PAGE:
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Facial Emotion Recognition and Visual Search Strategies of Children with High Functioning Autism and Asperger Syndrome

Thursday, 2 May 2013: 14:00-18:00
Banquet Hall (Kursaal Centre)
D. Leung1, T. Falkmer1, M. Falkmer1 and A. Ordqvist2, (1)Curtin University, Perth, Australia, (2)Linköping University, Linköping, Sweden
Background: Poor emotion recognition impacts on a person’s ability to self-regulate, and relate to and interact with others; thus, restricting their occupational engagement and social participation. For example, issues with recognising emotions in children and adolescents have been linked with difficulties in managing the social and academic demands of the school environment. Adults with high functioning autism (HFA) and Asperger syndrome (AS) are often less able to identify facially expressed emotions, and tend to rely less on information from the eye area and attend more often to the mouth when recognising emotions. However, results regarding emotion recognition abilities in children with HFA/AS remain equivocal.  

Objectives: The objective was to add to the current knowledge base regarding emotion recognition in people with HFA/AS across the lifespan, by comparing the emotion recognition ability and visual search strategies of children with HFA/AS, aged 8 – 12 years, with that of matched controls.  

Methods: The emotion recognition ability and visual search strategies of 26 children with HFA/AS, aged 8 – 12 years, and their matched controls were compared. An eye tracker measured the number of fixations and fixation durations as participants were shown 12 pairs of slides, which displayed photos of faces expressing one of three basic emotional expressions – anger, happiness or surprise. The first slide of each pair showed a face broken up into puzzle pieces. The eyes in half of the puzzle piece slides were bisected, while those in the remaining half were whole. The second slide showed three alternative faces, expressing each of the aforementioned emotions. Participants identified which of the alternative faces was expressing the same emotion shown in the preceding puzzle piece slide.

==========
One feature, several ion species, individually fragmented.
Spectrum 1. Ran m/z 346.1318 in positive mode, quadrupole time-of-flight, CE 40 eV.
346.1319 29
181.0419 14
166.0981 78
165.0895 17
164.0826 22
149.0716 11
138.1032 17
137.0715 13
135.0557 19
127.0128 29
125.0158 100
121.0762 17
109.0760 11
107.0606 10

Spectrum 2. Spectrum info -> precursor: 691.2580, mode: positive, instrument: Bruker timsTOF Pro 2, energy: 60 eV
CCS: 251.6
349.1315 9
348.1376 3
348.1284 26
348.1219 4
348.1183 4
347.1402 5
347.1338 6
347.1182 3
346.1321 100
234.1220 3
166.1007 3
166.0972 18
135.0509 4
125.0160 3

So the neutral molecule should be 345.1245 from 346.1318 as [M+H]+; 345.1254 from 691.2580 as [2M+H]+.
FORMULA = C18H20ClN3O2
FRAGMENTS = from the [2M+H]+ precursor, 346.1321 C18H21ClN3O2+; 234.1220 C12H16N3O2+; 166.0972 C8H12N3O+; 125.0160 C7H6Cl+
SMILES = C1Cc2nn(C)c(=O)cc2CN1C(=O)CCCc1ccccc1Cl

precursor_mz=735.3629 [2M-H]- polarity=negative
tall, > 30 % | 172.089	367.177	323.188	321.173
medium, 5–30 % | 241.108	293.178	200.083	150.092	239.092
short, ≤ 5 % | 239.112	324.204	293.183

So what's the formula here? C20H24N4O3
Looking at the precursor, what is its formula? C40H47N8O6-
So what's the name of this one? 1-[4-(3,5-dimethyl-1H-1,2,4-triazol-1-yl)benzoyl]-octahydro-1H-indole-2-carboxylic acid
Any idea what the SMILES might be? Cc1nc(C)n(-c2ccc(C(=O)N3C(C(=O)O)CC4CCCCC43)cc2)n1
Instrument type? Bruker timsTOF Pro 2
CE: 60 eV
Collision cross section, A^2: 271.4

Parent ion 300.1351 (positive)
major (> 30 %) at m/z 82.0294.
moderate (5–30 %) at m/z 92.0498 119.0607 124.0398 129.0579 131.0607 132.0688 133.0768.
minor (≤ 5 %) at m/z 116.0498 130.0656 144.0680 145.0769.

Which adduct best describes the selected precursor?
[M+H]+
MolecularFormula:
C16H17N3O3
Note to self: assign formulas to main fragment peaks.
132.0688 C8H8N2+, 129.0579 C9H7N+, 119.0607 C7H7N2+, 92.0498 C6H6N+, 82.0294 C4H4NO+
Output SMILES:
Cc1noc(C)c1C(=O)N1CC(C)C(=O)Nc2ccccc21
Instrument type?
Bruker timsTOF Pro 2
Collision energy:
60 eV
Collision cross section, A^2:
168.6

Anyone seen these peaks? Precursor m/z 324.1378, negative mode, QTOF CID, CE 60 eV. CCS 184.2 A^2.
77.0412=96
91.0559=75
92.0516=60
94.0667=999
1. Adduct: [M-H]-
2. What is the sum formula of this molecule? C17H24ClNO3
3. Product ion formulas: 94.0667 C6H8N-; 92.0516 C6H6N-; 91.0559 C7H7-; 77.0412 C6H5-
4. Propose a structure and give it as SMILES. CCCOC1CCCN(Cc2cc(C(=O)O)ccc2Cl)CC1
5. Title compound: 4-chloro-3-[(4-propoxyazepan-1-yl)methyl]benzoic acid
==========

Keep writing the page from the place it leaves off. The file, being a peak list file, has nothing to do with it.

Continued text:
Results: No differences between the participant groups were found for either emotion recognition ability or number of fixations. Fixation durations were longer in the group with HFA/AS than the controls.  

Conclusions: Both groups fixated more often on the eyes and performed better when the eyes were whole, suggesting that both children with HFA/AS and controls consider the eyes to be the most important source of information during emotion recognition. Longer fixation durations indicate that while children with HFA/AS may be able to accurately recognise emotions, they find the task more demanding.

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